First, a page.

A Common Vocabulary is No Small Achievement
Good art provides people with a vocabulary about things they can't articulate.Even though city governments across the nation have done their utmost to decamp the Occupy protesters who had set up tents and taken over parks, leaving the movement (momentarily at least) adrift, the effort was a huge success in one respect. It helped create a common vocabulary that is spreading outward and upward through each part of the nation's dialog. It has provided a shorthand, a means to get past the confusing plethora of phrases or positions that had stymied understanding before, and helped people articulate their frustrations in a way others could more easily understand. As Mos Def might point out, in that way it has been parallel to good art.
But let's look more closely at how that shared vocabulary is accelerating the conversations on topics previously too complex to make much headway on. Two days ago President Obama gave a speech in Osawatomie, Kansas, about the economy that pundits are calling the cornerstone of his re-election campaign (and open opponents of the president are, oddly in unison, calling his "Godfather speech" because it struck them as a...ah, forget it...I can't figure out why they're calling it that...let's just say because they think it makes him look bad). In the speech Obama said:
I believe that this country succeeds when everyone gets a fair shot, when everyone does their fair share, when everyone plays by the same rules. These aren't Democratic values or Republican values. These aren't 1 percent values or 99 percent values. They're American values.He also used the Occupy rhetoric to explain why those who don't have a problem with the inequality are not actually pro-American...they're not even pro-business:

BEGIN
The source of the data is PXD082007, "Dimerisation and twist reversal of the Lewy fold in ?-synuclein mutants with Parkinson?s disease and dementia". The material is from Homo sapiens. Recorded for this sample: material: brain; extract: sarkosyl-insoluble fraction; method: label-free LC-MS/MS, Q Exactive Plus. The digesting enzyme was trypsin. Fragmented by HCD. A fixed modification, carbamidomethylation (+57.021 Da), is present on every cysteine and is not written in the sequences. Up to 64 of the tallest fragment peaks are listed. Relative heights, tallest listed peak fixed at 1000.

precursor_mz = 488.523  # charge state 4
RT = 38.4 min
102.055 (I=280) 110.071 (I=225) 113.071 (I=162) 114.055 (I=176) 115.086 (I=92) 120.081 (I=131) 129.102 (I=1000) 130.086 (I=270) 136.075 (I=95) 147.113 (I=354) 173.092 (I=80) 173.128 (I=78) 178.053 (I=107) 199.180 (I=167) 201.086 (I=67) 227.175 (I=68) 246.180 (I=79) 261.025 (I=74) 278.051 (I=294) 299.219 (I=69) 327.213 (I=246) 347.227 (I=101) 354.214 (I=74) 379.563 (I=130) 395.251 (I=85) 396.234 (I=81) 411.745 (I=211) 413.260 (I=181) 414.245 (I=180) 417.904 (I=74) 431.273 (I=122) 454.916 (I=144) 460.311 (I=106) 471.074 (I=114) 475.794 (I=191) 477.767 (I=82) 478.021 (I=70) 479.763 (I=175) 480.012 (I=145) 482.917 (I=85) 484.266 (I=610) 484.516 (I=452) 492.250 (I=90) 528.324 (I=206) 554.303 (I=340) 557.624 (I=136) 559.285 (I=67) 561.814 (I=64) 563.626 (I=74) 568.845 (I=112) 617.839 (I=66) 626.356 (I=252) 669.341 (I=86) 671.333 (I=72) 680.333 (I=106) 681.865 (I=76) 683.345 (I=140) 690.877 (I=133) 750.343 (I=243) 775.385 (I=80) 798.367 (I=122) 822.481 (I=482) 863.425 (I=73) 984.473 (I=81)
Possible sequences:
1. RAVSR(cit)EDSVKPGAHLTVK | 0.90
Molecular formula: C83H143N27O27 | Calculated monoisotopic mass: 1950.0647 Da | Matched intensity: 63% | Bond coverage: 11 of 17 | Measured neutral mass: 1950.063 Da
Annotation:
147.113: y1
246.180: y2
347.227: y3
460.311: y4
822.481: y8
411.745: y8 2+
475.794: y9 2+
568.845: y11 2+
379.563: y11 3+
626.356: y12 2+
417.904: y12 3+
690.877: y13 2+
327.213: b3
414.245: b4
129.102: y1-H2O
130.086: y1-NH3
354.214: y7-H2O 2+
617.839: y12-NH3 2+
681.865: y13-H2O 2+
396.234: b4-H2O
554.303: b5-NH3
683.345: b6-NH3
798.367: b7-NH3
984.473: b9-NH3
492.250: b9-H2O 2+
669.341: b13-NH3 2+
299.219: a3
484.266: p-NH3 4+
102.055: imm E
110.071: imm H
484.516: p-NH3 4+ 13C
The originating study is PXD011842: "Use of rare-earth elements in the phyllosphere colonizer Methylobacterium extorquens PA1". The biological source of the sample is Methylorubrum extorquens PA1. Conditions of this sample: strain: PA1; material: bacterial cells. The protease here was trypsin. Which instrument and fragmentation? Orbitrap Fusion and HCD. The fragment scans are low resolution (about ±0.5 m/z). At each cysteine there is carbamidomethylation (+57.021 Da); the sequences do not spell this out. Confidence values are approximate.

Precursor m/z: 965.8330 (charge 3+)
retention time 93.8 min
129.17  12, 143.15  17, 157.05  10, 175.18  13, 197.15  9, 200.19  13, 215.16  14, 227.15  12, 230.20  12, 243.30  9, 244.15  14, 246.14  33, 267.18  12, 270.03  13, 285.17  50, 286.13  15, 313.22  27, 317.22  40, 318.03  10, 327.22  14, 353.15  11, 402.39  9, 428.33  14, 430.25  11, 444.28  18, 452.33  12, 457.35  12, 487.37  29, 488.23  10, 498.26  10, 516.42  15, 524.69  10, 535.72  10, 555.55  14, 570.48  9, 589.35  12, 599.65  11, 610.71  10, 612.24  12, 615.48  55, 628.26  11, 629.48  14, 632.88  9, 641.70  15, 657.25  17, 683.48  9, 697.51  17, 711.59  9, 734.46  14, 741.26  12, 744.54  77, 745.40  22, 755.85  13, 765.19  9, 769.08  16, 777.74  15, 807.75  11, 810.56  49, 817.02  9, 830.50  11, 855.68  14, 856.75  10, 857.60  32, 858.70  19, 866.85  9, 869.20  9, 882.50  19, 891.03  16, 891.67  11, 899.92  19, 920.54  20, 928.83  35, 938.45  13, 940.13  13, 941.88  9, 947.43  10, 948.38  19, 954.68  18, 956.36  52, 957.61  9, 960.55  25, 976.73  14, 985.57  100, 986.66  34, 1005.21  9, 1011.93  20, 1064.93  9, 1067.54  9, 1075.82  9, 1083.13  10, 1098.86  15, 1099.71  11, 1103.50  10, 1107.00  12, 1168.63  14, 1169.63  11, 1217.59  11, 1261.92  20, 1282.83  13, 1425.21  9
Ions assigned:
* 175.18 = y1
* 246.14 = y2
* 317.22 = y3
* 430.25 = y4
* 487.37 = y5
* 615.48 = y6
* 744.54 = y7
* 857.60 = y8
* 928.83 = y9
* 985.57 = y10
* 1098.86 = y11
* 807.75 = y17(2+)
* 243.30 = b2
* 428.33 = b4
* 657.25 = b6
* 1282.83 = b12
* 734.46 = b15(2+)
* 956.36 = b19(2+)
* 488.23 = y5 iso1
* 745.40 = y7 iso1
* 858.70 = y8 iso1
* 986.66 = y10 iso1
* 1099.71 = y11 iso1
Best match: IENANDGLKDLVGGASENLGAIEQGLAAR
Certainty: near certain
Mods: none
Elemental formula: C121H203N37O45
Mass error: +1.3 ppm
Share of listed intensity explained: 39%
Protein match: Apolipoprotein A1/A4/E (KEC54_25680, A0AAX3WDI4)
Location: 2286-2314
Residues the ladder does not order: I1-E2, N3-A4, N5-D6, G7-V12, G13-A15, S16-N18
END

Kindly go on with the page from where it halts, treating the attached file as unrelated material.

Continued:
I'll confess, for years I've bought the line that paying CEOs more money attracts the best qualified to leadership positions and that lifts all boats. Arguments against that always left me scratching my head, befuddled by the vague terminology and probably purposeful obfuscation. It's only through the shorthand of the 1% vocabulary that this picture snapped into focus for me. When CEOs' salaries are 110 times more than their average employees, that hurts the overall economy, because any given CEO is only going to buy X number of cars, whereas were his/her salary only, oh say, 50 times that of his/her average employee...and the difference were divvied up out across the company to everyone...far more cars would likely be purchased by those average employees. One person getting super rich only helps that one person and arguably harms the rest of us.
Look at the statistics. In the last few decades, the average income of the top 1 percent has gone up by more than 250 percent to $1.2 million per year. I'm not talking about millionaires, people who have a million dollars. I'm saying people who make a million dollars every single year. For the top one hundredth of 1 percent, the average income is now $27 million per year. The typical CEO who used to earn about 30 times more than his or her worker now earns 110 times more. And yet, over the last decade the incomes of most Americans have actually fallen by about 6 percent.
Now, this kind of inequality -- a level that we haven't seen since the Great Depression -- hurts us all. When middle-class families can no longer afford to buy the goods and services that businesses are selling, when people are slipping out of the middle class, it drags down the entire economy from top to bottom. America was built on the idea of broad-based prosperity, of strong consumers all across the country. That's why a CEO like Henry Ford made it his mission to pay his workers enough so that they could buy the cars he made. It's also why a recent study showed that countries with less inequality tend to have stronger and steadier economic growth over the long run. [emphasis mine]